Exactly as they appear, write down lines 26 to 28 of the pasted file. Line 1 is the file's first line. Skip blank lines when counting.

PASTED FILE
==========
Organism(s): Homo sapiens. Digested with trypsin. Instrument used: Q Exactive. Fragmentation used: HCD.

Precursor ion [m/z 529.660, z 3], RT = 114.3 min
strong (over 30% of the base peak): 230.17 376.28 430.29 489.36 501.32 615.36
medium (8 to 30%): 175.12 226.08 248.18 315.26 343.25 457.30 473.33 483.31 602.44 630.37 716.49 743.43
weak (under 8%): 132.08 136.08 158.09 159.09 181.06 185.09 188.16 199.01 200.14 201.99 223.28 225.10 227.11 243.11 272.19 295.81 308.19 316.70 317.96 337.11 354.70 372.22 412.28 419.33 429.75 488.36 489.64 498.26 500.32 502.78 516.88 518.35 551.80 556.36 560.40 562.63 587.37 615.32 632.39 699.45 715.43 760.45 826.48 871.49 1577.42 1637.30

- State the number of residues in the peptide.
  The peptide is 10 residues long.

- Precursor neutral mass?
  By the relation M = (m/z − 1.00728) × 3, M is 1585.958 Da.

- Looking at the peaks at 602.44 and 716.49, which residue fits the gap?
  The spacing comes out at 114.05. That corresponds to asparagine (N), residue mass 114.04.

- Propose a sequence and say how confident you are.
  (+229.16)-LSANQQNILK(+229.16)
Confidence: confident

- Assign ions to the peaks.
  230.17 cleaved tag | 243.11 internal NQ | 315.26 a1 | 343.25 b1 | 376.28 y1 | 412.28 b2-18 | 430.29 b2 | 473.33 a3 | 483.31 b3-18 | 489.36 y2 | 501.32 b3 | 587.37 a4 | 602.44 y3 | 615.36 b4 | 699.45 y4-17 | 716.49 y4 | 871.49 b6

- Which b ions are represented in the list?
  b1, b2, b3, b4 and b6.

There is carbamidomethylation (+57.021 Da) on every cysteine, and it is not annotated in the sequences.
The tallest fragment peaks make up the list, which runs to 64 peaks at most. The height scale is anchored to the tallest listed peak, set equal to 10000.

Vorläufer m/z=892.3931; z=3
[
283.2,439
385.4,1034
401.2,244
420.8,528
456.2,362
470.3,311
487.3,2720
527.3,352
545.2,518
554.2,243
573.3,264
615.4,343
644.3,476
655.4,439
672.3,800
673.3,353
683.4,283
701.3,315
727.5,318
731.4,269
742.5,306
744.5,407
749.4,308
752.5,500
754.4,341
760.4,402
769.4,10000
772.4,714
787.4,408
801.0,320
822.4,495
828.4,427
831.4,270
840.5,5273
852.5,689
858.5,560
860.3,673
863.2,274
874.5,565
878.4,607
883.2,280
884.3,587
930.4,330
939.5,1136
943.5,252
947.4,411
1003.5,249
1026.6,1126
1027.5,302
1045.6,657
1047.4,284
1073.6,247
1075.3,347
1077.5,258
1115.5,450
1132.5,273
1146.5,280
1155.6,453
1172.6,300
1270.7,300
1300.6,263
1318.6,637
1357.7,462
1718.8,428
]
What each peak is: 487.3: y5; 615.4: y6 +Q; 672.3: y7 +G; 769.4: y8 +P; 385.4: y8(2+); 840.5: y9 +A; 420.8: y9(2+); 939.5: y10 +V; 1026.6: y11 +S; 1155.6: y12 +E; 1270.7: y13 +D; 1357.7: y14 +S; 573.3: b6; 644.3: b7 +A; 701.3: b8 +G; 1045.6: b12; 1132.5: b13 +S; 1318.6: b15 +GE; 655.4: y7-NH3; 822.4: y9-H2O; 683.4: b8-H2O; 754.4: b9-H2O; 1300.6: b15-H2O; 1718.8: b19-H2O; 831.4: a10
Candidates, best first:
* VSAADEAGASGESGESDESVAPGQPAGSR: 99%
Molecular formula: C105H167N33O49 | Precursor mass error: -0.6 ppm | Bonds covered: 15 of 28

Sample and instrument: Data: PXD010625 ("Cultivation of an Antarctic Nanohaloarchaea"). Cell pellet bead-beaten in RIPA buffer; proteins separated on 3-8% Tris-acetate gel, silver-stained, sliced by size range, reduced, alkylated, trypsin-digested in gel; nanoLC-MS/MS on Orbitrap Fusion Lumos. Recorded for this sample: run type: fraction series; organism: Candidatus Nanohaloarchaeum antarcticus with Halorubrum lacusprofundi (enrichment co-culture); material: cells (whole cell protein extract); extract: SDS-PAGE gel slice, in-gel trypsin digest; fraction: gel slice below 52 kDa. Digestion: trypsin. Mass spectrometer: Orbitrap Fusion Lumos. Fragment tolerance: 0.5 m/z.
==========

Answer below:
420.8,528
456.2,362
470.3,311